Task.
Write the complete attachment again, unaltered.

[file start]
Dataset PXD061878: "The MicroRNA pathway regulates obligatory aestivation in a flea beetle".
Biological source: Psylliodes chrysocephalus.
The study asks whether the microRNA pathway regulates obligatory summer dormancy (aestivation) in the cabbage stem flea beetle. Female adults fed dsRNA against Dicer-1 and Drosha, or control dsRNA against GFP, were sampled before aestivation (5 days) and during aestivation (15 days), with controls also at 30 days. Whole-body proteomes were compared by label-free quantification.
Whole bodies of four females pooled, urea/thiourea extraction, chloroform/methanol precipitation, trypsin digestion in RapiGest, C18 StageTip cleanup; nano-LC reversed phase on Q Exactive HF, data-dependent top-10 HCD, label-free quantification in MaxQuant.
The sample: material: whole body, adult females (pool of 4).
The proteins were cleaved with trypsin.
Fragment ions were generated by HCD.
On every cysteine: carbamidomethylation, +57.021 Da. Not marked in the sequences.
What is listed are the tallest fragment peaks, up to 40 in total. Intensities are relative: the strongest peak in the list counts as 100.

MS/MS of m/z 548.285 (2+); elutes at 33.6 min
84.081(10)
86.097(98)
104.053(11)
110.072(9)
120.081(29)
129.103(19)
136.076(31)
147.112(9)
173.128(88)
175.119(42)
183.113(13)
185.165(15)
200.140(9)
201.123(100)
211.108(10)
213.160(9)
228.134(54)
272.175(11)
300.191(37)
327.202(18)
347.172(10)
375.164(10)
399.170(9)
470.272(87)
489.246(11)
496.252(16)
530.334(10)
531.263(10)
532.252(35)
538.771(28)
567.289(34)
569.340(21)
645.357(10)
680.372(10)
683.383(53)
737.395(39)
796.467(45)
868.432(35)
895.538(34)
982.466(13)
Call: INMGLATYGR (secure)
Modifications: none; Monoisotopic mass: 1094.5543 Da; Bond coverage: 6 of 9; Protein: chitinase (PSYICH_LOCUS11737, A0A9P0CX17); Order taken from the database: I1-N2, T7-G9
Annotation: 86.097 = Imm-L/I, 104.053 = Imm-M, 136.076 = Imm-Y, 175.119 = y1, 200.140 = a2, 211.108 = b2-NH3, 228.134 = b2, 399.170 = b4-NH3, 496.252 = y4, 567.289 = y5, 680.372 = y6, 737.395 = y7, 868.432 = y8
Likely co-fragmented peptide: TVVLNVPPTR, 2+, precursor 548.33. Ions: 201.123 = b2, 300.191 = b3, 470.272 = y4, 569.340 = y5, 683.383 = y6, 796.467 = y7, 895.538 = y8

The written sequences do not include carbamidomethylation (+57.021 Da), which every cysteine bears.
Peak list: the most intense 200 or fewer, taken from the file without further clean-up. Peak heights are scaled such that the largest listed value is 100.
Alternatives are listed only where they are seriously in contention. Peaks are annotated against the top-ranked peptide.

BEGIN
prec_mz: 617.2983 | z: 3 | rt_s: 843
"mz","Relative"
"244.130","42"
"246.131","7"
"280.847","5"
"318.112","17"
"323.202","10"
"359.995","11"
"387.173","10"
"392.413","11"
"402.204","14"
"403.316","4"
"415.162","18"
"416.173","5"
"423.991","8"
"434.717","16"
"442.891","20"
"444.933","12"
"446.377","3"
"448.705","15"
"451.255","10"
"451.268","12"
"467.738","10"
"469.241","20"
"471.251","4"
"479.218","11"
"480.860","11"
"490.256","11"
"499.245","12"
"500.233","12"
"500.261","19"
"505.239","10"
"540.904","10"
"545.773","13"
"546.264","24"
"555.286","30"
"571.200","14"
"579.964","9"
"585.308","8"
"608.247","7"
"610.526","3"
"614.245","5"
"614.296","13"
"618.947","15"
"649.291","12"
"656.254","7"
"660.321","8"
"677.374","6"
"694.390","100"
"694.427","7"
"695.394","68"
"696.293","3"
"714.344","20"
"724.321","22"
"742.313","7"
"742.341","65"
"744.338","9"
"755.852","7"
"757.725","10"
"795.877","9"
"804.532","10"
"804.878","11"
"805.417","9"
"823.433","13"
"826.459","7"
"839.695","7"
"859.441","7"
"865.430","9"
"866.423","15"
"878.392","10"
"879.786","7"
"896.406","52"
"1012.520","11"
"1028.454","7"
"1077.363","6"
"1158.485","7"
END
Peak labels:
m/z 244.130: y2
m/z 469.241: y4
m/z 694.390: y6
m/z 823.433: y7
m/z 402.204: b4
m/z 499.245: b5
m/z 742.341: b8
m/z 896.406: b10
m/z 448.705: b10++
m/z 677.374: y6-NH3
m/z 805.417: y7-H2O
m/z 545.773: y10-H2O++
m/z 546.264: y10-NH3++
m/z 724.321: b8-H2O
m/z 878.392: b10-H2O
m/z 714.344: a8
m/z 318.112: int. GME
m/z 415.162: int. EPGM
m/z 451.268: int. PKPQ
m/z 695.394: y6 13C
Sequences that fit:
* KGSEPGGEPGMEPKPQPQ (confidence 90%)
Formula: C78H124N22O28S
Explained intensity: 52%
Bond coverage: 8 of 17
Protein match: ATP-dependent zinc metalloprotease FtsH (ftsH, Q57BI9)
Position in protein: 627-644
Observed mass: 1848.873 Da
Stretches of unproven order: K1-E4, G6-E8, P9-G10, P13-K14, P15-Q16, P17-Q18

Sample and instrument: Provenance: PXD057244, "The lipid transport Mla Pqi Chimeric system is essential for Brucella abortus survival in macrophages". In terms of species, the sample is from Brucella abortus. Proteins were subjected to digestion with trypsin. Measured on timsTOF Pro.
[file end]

Dataset PXD061878: "The MicroRNA pathway regulates obligatory aestivation in a flea beetle".
Biological source: Psylliodes chrysocephalus.
The study asks whether the microRNA pathway regulates obligatory summer dormancy (aestivation) in the cabbage stem flea beetle. Female adults fed dsRNA against Dicer-1 and Drosha, or control dsRNA against GFP, were sampled before aestivation (5 days) and during aestivation (15 days), with controls also at 30 days. Whole-body proteomes were compared by label-free quantification.
Whole bodies of four females pooled, urea/thiourea extraction, chloroform/methanol precipitation, trypsin digestion in RapiGest, C18 StageTip cleanup; nano-LC reversed phase on Q Exactive HF, data-dependent top-10 HCD, label-free quantification in MaxQuant.
The sample: material: whole body, adult females (pool of 4).
The proteins were cleaved with trypsin.
Fragment ions were generated by HCD.
On every cysteine: carbamidomethylation, +57.021 Da. Not marked in the sequences.
What is listed are the tallest fragment peaks, up to 40 in total. Intensities are relative: the strongest peak in the list counts as 100.

MS/MS of m/z 548.285 (2+); elutes at 33.6 min
84.081(10)
86.097(98)
104.053(11)
110.072(9)
120.081(29)
129.103(19)
136.076(31)
147.112(9)
173.128(88)
175.119(42)
183.113(13)
185.165(15)
200.140(9)
201.123(100)
211.108(10)
213.160(9)
228.134(54)
272.175(11)
300.191(37)
327.202(18)
347.172(10)
375.164(10)
399.170(9)
470.272(87)
489.246(11)
496.252(16)
530.334(10)
531.263(10)
532.252(35)
538.771(28)
567.289(34)
569.340(21)
645.357(10)
680.372(10)
683.383(53)
737.395(39)
796.467(45)
868.432(35)
895.538(34)
982.466(13)
Call: INMGLATYGR (secure)
Modifications: none; Monoisotopic mass: 1094.5543 Da; Bond coverage: 6 of 9; Protein: chitinase (PSYICH_LOCUS11737, A0A9P0CX17); Order taken from the database: I1-N2, T7-G9
Annotation: 86.097 = Imm-L/I, 104.053 = Imm-M, 136.076 = Imm-Y, 175.119 = y1, 200.140 = a2, 211.108 = b2-NH3, 228.134 = b2, 399.170 = b4-NH3, 496.252 = y4, 567.289 = y5, 680.372 = y6, 737.395 = y7, 868.432 = y8
Likely co-fragmented peptide: TVVLNVPPTR, 2+, precursor 548.33. Ions: 201.123 = b2, 300.191 = b3, 470.272 = y4, 569.340 = y5, 683.383 = y6, 796.467 = y7, 895.538 = y8

The written sequences do not include carbamidomethylation (+57.021 Da), which every cysteine bears.
Peak list: the most intense 200 or fewer, taken from the file without further clean-up. Peak heights are scaled such that the largest listed value is 100.
Alternatives are listed only where they are seriously in contention. Peaks are annotated against the top-ranked peptide.

BEGIN
prec_mz: 617.2983 | z: 3 | rt_s: 843
"mz","Relative"
"244.130","42"
"246.131","7"
"280.847","5"
"318.112","17"
"323.202","10"
"359.995","11"
"387.173","10"
"392.413","11"
"402.204","14"
"403.316","4"
"415.162","18"
"416.173","5"
"423.991","8"
"434.717","16"
"442.891","20"
"444.933","12"
"446.377","3"
"448.705","15"
"451.255","10"
"451.268","12"
"467.738","10"
"469.241","20"
"471.251","4"
"479.218","11"
"480.860","11"
"490.256","11"
"499.245","12"
"500.233","12"
"500.261","19"
"505.239","10"
"540.904","10"
"545.773","13"
"546.264","24"
"555.286","30"
"571.200","14"
"579.964","9"
"585.308","8"
"608.247","7"
"610.526","3"
"614.245","5"
"614.296","13"
"618.947","15"
"649.291","12"
"656.254","7"
"660.321","8"
"677.374","6"
"694.390","100"
"694.427","7"
"695.394","68"
"696.293","3"
"714.344","20"
"724.321","22"
"742.313","7"
"742.341","65"
"744.338","9"
"755.852","7"
"757.725","10"
"795.877","9"
"804.532","10"
"804.878","11"
"805.417","9"
"823.433","13"
"826.459","7"
"839.695","7"
"859.441","7"
"865.430","9"
"866.423","15"
"878.392","10"
"879.786","7"
"896.406","52"
"1012.520","11"
"1028.454","7"
"1077.363","6"
"1158.485","7"
END
Peak labels:
m/z 244.130: y2
m/z 469.241: y4
m/z 694.390: y6
m/z 823.433: y7
m/z 402.204: b4
m/z 499.245: b5
m/z 742.341: b8
m/z 896.406: b10
m/z 448.705: b10++
m/z 677.374: y6-NH3
m/z 805.417: y7-H2O
m/z 545.773: y10-H2O++
m/z 546.264: y10-NH3++
m/z 724.321: b8-H2O
m/z 878.392: b10-H2O
m/z 714.344: a8
m/z 318.112: int. GME
m/z 415.162: int. EPGM
m/z 451.268: int. PKPQ
m/z 695.394: y6 13C
Sequences that fit:
* KGSEPGGEPGMEPKPQPQ (confidence 90%)
Formula: C78H124N22O28S
Explained intensity: 52%
Bond coverage: 8 of 17
Protein match: ATP-dependent zinc metalloprotease FtsH (ftsH, Q57BI9)
Position in protein: 627-644
Observed mass: 1848.873 Da
Stretches of unproven order: K1-E4, G6-E8, P9-G10, P13-K14, P15-Q16, P17-Q18

Sample and instrument: Provenance: PXD057244, "The lipid transport Mla Pqi Chimeric system is essential for Brucella abortus survival in macrophages". In terms of species, the sample is from Brucella abortus. Proteins were subjected to digestion with trypsin. Measured on timsTOF Pro.